The tag comparison aspects of the invention may be implemented in hardware or software, or a combination of both. Preferably, these aspects of the invention are implemented in computer programs executing on a programmable computer comprising a processor, a data storage system (including volatile and non-volatile memory and/or storage elements), at least one input device, and at least one output device. Data input through one or more input devices for temporary or permanent storage in the data storage system includes sequences, and may include previously generated tags and tag codes for known and/or unknown sequences. Program code is applied to the input data to perform the functions described above and generate output information. The output information is applied to one or more output devices, in known fashion.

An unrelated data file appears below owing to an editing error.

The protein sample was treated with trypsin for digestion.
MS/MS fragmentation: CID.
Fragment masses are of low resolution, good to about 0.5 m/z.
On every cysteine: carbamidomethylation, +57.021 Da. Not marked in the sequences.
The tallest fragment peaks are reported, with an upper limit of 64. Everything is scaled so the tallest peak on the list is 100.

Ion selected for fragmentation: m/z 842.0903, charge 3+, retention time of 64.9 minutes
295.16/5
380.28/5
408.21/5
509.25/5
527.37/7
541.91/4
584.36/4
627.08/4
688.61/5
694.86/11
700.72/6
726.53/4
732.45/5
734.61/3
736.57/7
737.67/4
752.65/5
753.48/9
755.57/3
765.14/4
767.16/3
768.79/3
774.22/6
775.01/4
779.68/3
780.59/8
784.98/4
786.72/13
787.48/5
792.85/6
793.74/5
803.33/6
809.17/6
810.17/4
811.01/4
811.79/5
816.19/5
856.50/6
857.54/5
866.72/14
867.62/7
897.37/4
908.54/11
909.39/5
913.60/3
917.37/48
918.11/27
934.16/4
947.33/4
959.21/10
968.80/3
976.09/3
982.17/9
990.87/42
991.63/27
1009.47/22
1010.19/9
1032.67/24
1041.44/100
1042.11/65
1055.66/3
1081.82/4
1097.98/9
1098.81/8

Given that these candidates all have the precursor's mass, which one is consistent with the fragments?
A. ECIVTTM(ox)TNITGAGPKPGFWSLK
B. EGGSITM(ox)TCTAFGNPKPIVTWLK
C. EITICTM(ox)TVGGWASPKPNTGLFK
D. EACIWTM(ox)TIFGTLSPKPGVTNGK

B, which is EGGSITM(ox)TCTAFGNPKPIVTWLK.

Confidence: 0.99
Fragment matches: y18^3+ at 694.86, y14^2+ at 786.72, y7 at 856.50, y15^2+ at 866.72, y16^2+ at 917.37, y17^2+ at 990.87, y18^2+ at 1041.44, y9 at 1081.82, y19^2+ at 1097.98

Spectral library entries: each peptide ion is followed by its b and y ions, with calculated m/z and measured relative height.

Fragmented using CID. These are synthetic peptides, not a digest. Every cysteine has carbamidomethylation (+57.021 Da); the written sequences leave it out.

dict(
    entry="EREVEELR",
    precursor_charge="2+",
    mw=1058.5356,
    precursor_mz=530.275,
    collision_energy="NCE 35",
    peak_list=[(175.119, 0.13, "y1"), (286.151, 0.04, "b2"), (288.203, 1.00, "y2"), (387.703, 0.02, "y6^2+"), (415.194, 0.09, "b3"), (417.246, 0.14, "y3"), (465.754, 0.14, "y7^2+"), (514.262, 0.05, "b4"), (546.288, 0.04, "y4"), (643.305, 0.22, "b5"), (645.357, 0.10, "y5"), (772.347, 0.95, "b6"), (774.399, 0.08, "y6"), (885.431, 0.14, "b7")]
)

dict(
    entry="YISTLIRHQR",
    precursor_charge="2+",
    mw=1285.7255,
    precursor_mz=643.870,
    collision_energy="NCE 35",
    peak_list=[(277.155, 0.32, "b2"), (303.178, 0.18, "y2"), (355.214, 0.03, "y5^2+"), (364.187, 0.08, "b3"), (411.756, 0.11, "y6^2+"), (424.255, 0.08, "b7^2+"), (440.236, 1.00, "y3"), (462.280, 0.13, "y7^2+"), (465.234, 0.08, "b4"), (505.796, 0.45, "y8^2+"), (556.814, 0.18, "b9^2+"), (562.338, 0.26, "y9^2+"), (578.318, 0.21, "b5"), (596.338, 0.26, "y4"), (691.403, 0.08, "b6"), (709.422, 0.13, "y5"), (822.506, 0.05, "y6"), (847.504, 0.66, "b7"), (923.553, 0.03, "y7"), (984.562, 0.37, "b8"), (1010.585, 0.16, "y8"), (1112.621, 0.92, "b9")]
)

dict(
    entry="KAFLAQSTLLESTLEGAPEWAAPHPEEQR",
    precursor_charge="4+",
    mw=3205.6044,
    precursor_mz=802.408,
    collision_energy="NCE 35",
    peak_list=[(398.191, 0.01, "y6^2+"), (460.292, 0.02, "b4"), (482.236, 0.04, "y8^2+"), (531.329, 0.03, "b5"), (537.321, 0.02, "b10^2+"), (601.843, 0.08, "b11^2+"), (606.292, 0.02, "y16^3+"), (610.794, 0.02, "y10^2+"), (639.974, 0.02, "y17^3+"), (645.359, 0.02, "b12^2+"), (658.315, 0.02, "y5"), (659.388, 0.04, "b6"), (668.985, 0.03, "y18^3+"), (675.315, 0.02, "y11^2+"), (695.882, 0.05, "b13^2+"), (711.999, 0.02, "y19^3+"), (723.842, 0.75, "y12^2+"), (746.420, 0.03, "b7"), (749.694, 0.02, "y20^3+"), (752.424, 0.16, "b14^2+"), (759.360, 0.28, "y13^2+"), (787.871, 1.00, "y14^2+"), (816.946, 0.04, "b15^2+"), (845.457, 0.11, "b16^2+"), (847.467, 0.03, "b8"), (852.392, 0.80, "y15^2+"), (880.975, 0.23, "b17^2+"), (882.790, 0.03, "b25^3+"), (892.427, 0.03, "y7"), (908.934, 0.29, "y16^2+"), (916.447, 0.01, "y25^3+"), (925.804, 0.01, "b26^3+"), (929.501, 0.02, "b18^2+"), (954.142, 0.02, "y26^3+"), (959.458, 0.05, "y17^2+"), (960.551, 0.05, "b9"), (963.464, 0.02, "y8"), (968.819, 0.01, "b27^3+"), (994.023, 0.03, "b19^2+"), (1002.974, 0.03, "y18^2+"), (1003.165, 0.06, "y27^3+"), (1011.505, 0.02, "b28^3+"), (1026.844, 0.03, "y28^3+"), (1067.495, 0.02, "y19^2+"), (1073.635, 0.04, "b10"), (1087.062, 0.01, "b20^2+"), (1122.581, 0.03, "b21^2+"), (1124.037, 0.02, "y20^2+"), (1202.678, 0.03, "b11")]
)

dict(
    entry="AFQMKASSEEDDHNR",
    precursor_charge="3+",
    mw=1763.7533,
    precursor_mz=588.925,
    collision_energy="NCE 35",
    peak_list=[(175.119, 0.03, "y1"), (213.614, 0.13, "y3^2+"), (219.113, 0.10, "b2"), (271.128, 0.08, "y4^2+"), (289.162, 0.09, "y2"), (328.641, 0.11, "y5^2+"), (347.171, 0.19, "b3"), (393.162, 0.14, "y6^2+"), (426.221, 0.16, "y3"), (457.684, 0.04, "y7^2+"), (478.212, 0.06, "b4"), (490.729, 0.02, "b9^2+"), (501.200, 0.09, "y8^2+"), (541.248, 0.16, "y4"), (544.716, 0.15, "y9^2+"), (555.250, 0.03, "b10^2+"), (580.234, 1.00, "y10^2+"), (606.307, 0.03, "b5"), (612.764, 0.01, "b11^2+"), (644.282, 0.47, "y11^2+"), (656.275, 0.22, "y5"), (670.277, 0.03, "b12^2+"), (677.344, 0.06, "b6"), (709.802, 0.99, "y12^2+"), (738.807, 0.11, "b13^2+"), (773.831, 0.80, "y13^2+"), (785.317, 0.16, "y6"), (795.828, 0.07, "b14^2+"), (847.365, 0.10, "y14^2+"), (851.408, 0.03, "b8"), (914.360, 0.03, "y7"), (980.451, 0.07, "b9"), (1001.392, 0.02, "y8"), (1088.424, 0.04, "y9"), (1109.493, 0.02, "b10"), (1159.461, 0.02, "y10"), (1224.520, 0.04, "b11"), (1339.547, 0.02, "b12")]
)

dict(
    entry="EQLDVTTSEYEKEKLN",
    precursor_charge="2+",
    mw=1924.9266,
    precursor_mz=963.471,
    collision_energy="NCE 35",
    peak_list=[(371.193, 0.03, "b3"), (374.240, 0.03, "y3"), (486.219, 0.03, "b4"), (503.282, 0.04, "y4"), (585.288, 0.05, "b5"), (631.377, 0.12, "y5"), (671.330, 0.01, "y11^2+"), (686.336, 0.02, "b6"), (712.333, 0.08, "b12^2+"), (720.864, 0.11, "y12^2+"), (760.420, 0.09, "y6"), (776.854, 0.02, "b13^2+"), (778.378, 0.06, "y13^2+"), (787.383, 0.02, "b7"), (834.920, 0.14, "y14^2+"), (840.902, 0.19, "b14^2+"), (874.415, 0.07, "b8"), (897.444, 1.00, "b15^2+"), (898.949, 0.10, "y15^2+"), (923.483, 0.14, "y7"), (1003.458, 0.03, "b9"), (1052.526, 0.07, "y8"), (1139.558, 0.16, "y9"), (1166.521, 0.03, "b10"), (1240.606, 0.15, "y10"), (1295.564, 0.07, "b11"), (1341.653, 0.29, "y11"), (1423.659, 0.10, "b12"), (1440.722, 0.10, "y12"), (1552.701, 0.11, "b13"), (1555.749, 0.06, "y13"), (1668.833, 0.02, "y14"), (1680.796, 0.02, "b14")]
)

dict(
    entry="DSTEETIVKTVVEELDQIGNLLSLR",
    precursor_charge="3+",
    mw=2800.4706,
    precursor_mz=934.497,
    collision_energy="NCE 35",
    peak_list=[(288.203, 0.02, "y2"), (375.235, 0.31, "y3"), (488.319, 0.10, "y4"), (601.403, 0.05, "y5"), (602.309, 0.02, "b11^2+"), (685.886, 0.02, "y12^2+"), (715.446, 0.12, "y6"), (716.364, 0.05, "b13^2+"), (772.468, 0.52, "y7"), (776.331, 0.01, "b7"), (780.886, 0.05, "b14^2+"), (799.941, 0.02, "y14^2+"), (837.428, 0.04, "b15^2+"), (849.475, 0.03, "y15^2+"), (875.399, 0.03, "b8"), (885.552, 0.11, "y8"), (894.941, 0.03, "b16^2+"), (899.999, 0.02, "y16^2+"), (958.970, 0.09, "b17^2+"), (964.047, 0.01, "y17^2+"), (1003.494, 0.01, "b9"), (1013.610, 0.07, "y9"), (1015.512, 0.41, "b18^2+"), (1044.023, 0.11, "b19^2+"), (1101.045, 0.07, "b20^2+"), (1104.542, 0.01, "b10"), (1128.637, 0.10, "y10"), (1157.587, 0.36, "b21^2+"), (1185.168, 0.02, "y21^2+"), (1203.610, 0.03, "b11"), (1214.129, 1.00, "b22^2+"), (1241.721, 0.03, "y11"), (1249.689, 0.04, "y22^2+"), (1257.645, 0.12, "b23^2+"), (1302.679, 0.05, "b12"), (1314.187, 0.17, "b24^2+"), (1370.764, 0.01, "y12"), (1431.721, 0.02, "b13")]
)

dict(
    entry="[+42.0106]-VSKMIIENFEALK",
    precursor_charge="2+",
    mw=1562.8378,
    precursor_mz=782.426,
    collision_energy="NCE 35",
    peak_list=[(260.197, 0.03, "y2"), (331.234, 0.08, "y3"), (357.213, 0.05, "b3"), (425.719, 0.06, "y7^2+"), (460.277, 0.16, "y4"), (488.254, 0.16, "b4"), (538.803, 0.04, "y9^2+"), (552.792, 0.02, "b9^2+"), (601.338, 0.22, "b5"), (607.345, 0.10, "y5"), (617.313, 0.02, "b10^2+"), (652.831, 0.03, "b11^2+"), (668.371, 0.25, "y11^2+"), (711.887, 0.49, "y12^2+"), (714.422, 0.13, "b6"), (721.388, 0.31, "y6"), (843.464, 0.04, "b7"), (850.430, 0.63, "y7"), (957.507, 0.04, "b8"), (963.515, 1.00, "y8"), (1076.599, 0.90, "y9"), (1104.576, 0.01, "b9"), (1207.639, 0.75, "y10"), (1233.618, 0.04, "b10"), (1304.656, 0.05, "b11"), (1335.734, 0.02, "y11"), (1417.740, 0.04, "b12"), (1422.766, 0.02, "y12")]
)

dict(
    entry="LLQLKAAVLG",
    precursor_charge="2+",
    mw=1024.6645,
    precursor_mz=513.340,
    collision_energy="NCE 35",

Each such computer program is preferably stored on a storage media or device (e.g., ROM or magnetic diskette) readable by a general or special purpose programmable computer, for configuring and operating the computer when the storage media or device is read by the computer to perform the procedures described herein. The inventive system may also be considered to be implemented as a computer-readable storage medium, configured with a computer program, where the storage medium so configured causes a computer to operate in a specific and predefined manner to perform the functions described herein.
The following examples are intended to illustrate but not limit the invention. While they are typical of those that might be used, other procedures known to those skilled in the art may alternatively be used.